April 15th is the deadline for most people to file their individual income tax return and pay any tax owed. During processing, the return is checked for mathematical accuracy, and the tax due is compared to all amounts paid. If there is any money owed, you will be sent a bill.
There are several important things you should know about collection notices and bills. Generally, interest is charged on any unpaid tax from the due date of the return until the date of payment. The interest rate is determined every three months and is the federal short-term rate plus 3 percent. Interest is compounded daily.
If you file on time but don't pay all amounts due on time, you'll generally have to pay a late payment penalty of one-half of one percent of the tax owed for each month, or part of a month, that the tax remains unpaid from the due date, up to 25 percent. The one-half of one percent rate increases to one percent if the tax remains unpaid after the IRS issues a notice of intent to levy.
If you owe tax and don't file on time, the combined late-filing (4 1/2%) and late-payment penalty (1/2%) is five percent of the tax owed for each month, or part of a month, that your return is late and the tax is unpaid, up to 25 percent. The late file penalty continues at 1/2% a month up to 25% on unpaid amounts. If your return is over 60 days late, the minimum penalty is the smaller of $100 or 100 percent of the tax owed.
You must file your return and pay your tax by the due date (April 15) to avoid interest and penalty charges. Often the funds necessary to pay your tax can be borrowed at a lower effective rate than the combined IRS interest and penalty rate.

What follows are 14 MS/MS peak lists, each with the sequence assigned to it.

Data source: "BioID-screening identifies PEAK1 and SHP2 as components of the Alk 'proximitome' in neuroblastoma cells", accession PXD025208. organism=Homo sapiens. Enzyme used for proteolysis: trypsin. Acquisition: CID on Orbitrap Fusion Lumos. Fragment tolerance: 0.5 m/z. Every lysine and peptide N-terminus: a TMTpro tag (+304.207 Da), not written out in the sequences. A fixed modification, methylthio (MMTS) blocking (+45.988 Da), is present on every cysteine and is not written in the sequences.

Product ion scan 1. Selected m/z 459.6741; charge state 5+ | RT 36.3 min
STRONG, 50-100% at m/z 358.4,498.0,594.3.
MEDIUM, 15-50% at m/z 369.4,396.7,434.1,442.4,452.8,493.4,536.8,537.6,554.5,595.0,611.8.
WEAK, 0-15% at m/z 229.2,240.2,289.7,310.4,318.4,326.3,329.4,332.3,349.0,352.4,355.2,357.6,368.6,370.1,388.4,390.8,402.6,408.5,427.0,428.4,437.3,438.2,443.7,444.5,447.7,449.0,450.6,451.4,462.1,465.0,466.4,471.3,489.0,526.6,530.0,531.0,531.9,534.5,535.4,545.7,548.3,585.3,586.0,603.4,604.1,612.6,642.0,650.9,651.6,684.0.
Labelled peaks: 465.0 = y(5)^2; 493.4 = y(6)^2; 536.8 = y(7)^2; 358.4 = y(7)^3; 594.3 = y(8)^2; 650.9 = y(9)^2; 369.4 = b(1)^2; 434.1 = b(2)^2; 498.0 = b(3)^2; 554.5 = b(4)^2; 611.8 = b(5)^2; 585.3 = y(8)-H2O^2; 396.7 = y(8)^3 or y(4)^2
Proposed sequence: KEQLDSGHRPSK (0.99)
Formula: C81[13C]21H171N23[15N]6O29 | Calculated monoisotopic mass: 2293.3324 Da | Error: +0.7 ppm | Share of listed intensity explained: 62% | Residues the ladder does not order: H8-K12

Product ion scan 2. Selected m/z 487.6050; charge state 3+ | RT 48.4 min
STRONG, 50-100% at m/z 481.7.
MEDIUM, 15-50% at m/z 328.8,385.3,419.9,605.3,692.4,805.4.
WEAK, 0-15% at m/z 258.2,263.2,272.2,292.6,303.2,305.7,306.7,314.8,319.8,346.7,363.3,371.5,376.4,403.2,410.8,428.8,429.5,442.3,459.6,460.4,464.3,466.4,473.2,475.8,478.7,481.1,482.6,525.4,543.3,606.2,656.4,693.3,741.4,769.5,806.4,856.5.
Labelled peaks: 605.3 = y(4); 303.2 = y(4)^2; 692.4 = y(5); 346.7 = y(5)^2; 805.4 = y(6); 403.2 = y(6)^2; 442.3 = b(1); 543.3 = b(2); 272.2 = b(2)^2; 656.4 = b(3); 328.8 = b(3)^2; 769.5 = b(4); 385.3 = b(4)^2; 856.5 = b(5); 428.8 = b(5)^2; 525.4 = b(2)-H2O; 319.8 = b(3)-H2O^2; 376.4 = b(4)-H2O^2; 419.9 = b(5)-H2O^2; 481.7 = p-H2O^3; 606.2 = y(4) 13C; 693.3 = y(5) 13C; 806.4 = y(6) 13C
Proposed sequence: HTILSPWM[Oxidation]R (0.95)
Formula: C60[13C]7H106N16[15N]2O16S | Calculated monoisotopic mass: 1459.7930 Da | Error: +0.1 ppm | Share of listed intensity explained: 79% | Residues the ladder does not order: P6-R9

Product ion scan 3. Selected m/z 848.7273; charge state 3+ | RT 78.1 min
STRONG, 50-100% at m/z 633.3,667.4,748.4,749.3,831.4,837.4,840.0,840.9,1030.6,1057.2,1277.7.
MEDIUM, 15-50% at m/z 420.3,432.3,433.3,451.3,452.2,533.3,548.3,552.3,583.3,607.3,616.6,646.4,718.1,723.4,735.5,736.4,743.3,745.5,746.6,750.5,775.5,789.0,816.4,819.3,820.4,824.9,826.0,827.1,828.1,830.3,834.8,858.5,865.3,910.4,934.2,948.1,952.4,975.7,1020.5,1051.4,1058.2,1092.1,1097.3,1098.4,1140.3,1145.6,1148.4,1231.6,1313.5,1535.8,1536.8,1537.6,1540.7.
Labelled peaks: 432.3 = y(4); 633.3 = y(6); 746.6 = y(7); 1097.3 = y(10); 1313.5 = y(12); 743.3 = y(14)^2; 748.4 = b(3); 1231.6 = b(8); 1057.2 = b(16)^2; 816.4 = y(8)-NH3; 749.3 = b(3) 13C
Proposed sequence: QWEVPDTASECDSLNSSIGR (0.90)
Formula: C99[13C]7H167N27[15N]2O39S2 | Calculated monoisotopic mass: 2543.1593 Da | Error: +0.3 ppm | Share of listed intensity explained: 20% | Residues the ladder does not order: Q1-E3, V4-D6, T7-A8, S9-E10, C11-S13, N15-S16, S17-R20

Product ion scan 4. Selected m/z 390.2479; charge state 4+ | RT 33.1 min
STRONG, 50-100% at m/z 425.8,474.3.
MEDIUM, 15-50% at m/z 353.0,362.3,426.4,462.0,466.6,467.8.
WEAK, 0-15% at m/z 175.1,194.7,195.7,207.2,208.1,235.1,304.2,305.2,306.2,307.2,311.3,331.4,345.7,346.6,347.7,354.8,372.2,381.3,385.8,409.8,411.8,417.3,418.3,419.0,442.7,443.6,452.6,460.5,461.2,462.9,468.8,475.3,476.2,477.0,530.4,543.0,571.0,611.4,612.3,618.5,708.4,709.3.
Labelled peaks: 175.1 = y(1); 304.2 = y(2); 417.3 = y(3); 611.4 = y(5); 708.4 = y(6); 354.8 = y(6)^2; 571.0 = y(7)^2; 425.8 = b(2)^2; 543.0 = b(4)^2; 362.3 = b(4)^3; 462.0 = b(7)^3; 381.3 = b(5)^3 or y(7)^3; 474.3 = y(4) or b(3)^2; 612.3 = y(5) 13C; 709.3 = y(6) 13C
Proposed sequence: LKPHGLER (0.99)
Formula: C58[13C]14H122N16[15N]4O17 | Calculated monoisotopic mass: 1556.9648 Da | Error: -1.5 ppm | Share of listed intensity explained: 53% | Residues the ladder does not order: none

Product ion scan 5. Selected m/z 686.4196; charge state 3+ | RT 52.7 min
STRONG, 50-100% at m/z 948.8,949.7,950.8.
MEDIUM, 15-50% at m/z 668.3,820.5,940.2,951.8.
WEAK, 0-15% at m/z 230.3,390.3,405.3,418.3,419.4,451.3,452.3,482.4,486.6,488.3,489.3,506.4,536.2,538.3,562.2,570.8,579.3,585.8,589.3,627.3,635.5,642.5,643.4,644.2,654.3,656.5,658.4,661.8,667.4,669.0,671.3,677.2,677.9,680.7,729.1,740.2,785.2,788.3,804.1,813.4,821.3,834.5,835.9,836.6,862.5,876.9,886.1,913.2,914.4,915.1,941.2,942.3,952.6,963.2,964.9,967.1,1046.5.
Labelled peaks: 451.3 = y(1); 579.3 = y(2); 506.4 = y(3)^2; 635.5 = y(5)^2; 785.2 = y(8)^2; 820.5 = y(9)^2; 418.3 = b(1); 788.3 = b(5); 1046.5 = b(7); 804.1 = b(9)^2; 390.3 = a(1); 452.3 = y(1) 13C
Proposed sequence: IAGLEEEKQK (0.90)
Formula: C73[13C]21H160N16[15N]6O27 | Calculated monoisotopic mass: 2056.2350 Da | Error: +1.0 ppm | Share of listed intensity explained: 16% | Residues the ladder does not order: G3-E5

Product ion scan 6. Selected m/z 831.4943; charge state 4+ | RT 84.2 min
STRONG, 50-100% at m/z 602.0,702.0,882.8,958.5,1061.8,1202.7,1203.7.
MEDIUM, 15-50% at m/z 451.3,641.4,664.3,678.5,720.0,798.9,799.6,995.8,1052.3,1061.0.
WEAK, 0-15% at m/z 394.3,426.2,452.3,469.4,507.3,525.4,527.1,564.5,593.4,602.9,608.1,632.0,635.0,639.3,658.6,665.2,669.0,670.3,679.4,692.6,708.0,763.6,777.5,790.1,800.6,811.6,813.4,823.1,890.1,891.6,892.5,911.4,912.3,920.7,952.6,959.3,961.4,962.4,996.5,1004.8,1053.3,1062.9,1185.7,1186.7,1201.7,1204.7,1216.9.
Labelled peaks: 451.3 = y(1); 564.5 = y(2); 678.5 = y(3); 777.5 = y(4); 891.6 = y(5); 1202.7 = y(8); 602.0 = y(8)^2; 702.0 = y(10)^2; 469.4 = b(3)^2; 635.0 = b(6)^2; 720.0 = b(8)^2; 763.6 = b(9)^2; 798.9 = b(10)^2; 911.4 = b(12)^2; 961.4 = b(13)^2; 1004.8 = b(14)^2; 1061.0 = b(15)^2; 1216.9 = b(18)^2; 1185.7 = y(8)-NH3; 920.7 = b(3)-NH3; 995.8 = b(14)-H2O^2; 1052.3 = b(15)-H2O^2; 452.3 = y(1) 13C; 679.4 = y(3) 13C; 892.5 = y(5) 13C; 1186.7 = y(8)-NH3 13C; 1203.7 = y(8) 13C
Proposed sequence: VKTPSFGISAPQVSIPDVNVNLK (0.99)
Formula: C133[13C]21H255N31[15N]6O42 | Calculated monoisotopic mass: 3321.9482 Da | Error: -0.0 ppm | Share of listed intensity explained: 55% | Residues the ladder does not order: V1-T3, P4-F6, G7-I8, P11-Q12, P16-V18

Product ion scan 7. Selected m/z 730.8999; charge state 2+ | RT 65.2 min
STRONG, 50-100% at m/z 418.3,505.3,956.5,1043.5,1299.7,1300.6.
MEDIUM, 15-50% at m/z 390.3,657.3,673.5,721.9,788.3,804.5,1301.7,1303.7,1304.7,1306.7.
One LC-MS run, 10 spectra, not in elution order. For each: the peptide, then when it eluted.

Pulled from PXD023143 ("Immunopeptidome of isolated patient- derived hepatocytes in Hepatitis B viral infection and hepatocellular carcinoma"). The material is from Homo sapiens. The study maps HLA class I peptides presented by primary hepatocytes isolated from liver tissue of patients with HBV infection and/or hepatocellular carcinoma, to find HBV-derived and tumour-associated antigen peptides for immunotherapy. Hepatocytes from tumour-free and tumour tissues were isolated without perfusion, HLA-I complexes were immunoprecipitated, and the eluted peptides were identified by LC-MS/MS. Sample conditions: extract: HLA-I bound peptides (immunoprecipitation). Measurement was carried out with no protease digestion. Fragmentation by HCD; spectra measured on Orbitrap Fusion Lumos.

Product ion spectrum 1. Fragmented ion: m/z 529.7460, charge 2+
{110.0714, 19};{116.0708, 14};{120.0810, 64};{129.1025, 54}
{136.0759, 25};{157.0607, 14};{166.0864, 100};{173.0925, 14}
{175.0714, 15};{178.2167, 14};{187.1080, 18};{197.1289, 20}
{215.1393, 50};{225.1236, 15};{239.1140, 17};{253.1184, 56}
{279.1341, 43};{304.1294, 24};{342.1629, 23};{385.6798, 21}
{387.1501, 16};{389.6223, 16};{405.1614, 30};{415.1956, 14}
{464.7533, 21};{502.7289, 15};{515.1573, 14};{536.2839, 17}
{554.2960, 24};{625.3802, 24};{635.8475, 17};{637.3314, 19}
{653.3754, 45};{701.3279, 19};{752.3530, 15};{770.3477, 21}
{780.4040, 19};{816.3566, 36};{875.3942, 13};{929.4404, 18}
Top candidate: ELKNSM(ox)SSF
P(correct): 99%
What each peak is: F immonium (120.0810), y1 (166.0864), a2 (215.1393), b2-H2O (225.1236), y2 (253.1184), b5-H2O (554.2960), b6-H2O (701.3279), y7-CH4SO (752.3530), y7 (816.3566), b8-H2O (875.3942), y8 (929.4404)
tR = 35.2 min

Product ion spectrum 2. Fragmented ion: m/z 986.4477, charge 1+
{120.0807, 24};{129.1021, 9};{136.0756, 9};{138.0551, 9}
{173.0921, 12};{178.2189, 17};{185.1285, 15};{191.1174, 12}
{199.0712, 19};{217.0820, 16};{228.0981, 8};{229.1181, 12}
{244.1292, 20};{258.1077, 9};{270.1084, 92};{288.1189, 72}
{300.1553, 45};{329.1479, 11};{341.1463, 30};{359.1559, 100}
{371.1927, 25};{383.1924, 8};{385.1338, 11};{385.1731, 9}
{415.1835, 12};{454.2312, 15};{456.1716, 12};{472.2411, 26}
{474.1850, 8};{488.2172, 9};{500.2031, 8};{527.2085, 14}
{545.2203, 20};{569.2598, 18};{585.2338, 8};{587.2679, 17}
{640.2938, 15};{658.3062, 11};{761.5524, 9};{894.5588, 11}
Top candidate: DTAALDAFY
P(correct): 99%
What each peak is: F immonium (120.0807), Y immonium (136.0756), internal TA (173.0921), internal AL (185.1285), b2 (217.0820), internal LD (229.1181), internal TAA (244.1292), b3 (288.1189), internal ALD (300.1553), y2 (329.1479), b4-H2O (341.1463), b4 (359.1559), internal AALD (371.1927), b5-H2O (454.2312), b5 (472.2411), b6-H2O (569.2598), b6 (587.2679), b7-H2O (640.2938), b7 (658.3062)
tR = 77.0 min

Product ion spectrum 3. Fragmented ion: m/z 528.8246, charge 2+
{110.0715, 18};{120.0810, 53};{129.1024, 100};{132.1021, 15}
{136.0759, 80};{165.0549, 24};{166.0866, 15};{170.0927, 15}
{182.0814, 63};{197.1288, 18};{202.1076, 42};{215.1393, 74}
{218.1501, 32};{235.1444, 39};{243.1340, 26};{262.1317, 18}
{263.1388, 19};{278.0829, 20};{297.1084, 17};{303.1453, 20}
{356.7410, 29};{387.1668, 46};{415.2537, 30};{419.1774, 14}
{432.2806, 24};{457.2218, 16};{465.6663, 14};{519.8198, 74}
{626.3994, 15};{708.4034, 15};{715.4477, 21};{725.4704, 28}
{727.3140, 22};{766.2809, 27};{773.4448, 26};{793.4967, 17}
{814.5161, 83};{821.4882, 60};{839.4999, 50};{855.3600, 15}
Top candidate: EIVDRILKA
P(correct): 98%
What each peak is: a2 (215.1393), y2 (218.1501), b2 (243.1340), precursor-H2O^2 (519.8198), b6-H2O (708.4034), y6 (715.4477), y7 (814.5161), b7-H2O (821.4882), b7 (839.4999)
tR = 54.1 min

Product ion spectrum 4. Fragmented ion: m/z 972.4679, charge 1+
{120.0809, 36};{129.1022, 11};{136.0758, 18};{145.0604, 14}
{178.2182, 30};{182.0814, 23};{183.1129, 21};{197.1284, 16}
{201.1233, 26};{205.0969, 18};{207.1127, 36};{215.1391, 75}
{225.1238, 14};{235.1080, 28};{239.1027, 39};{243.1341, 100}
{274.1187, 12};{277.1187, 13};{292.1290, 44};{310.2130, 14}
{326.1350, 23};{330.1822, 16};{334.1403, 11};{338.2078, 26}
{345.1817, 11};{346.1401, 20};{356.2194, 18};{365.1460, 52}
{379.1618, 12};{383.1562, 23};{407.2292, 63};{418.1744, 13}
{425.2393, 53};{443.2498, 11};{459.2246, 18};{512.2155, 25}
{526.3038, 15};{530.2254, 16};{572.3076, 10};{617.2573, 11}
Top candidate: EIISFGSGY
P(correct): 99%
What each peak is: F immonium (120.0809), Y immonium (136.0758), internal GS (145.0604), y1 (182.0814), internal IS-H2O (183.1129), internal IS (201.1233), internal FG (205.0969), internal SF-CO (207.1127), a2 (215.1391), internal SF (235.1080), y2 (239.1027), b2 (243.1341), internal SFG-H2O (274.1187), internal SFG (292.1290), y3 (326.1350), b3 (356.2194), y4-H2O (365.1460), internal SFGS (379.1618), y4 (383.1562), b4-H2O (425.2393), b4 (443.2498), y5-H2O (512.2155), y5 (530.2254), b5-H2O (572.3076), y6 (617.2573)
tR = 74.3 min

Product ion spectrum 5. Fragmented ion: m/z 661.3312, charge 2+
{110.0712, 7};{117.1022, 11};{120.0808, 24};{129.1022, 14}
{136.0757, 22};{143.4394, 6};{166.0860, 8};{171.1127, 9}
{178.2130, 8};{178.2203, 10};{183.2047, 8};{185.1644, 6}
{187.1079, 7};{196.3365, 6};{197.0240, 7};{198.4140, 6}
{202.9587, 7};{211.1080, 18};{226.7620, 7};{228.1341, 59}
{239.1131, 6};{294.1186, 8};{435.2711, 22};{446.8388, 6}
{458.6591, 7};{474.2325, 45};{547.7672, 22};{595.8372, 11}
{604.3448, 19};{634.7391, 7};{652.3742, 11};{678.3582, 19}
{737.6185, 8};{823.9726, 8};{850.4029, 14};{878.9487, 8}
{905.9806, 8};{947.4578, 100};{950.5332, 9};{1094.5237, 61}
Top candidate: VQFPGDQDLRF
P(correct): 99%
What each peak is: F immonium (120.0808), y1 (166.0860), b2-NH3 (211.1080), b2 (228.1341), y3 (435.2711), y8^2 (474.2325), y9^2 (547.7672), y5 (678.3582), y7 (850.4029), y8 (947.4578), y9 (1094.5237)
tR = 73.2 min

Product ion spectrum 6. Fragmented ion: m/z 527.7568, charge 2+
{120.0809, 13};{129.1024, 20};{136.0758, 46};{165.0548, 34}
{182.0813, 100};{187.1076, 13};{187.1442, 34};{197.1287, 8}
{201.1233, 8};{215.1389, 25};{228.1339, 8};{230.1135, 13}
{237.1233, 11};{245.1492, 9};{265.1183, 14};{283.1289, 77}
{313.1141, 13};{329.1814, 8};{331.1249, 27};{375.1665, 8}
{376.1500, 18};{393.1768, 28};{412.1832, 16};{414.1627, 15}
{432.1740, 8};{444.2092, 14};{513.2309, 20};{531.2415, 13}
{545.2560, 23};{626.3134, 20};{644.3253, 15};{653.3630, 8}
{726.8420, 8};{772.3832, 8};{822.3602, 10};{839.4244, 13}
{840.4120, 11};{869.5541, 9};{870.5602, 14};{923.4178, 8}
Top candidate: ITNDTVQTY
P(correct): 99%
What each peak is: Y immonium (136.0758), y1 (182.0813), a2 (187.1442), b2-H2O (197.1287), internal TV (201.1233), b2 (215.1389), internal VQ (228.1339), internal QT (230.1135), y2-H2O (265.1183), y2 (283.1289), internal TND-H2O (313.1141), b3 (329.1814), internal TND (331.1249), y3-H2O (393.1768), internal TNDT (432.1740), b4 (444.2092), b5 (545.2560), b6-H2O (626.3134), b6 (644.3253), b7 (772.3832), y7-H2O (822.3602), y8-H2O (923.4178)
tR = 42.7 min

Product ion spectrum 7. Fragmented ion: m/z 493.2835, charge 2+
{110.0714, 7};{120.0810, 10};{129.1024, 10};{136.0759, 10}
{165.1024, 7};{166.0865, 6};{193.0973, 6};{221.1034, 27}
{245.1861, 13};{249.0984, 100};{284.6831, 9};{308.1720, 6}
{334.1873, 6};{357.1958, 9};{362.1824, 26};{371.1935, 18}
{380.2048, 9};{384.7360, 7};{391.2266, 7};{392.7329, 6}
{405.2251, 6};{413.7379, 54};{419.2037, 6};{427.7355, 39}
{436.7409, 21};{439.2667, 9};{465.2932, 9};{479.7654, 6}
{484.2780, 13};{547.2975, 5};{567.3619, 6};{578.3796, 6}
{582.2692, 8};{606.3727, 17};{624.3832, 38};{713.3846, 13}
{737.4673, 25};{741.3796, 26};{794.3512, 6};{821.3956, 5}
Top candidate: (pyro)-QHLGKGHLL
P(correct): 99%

To ensure your payment on a bill for tax is credited properly, be sure to return the tear-off stub on your bill and use our return envelope when provided. Please make your check or money order payable to the United States Treasury. Enter the primary social security number or employer identification number, the tax year and form number and your telephone number on your check or money order.
The penalties for filing late and paying late may be waived if you have reasonable cause for being late. If you're billed for either penalty and feel you have reasonable cause, send your explanation along with the bill to your service center, or call the IRS at 1-800-829-1040 for assistance. Generally, interest charges may not be waived; they continue to accrue until all assessed tax, penalties, and interest are paid in full.
If you believe there is an error on your notice or bill, write to the IRS office that sent it to you within the time frame given. You should provide photocopies of any records that may help correct the error. Also, you may call 1-800-829-1040 for assistance. If you are correct, we will make the necessary adjustment to your account and send you a corrected notice.
For more information about IRS notices and bills, download Publication 594, Understanding the Collection Process. More information about penalty and interest charges is contained in Publication 17, Your Federal Income Tax. These publications can also be ordered by calling 1-800-829-3676.
(Information Provided by the Internal Revenue Service)